If you’re attracted to the order and repetition of bookbinding, the pleasing arrangement of graded tones on a color chart is going to be instantly attractive. Many paint retailers offer swatches of their range on strips of paper that you can take home to match your current project. Some companies give away samples presented in an accordion fold brochure, and describe each color so poetically that you cannot help but be inspired to make something!
4. Libraries: We all know that libraries are places to go for borrowing books, not appropriating them for artistic purposes. However, it’s not often mentioned that these institutions need to cull great numbers of books every year to make way for new collections. So how about making friends with a librarian and finding out what happens to these books, and whether you could acquire some in return for a donation? Some libraries also hold book sales, so check with ones in your area.
This juicy red selection came from The National Library of Scotland, which created a Christmas tree-shaped pile of unwanted books and let eager booklovers take a few away. An incredible amount of books get pulped: Do your duty and upcycle them!
I used some of the inherited library book pages to make hard covers for Coptic stitch-bound books. By simply drawing around significant words and painting atmospheric backgrounds, you’ll end up with unique and thoughtful work.
5. Flea markets: Saving the best for last! Flea markets are a cornucopia of possibility for the book artist. Stalls heave with a diverse range of old and new books, from vintage instruction manuals and leather-bound biographies to contemporary guidebooks and shiny art monographs. Keep an eye out for these papery items: cartoons, knitting patterns, house plans—anything with good texture and fonts. Be prepared to rummage in dusty boxes. Every price can be negotiated, with smiles to help the transaction go smoothly. Visiting a stamp and paper market is the highlight of my annual Love Letters book art workshop in Paris. I found these gorgeous postage stamps in a battered glassine envelope and look forward to incorporating them in a correspondence-themed book.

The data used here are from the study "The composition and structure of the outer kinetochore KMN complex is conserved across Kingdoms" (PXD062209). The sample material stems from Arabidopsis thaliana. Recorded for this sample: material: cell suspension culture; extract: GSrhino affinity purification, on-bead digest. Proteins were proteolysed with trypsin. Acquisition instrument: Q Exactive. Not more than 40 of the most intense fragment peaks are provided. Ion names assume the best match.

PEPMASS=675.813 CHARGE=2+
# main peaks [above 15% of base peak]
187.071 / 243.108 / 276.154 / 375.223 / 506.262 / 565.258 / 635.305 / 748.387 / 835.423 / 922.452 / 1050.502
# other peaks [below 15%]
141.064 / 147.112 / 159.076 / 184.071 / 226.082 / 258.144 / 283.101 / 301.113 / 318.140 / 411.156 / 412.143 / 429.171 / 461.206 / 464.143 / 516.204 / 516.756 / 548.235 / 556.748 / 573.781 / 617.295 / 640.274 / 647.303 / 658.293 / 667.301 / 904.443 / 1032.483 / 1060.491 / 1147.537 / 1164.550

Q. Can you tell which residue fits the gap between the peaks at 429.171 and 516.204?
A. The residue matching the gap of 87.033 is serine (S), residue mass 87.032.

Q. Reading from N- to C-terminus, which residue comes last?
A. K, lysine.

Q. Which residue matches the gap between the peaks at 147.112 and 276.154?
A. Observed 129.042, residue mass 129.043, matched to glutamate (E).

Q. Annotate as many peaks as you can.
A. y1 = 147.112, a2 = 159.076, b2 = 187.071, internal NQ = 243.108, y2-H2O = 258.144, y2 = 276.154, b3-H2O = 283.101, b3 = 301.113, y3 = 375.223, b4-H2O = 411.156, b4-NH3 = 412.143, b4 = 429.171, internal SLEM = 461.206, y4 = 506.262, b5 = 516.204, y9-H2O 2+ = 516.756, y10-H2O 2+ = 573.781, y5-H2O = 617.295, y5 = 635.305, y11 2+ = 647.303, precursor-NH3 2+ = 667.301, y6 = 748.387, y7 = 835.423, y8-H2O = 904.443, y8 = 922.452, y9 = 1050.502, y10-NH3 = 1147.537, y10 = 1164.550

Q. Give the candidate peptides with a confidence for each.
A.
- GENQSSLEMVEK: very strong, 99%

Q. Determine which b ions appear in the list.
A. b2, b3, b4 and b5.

Old photographs evoke nostalgia for past times. Each of these sepia portraits is the perfect starting point for developing a narrative. We don’t know these faces, so we can invent whole stories about where these characters lived and whom they loved.
As part of my Paper Love e-course, I encourage my students to send mail art to each other all around the world. A personal message on a beautiful postcard is such a lovely gift to give. Sending holiday cards is an old-fashioned tradition that makes me happy to continue it. Imagine all the cards that have been sent around the world!
Fortunately for us, flea markets generally have at least one stand packed with rows and rows of postcards. If you’re lucky, they may have been sorted according to type, so you can flip through particular collections of bird’s nests or mountain scenes. Other stalls may have some scattered among bundles and piles, waiting for you to pick them out. Successful acquisitions rely on eagle eyes, patience, the determination to dig deep—and taking frequent café stops. Good luck!
Rachel Hazell believes that everyone has a book inside them. She has been taking people on creative journeys for 20 years. Inspiring locations encourage exploration and discovery in real life, and her PaperLove and BookLove e-courses connect imaginations worldwide too. To see more of Rachel’s work and find out about her online classes, go to rachelhazell.com.
If making books is your passion, read how artist Marcia Derse creates her handmade books using vintage ephemera and scraps from her studio.
Need more information on making handmade books? Check out these great resources!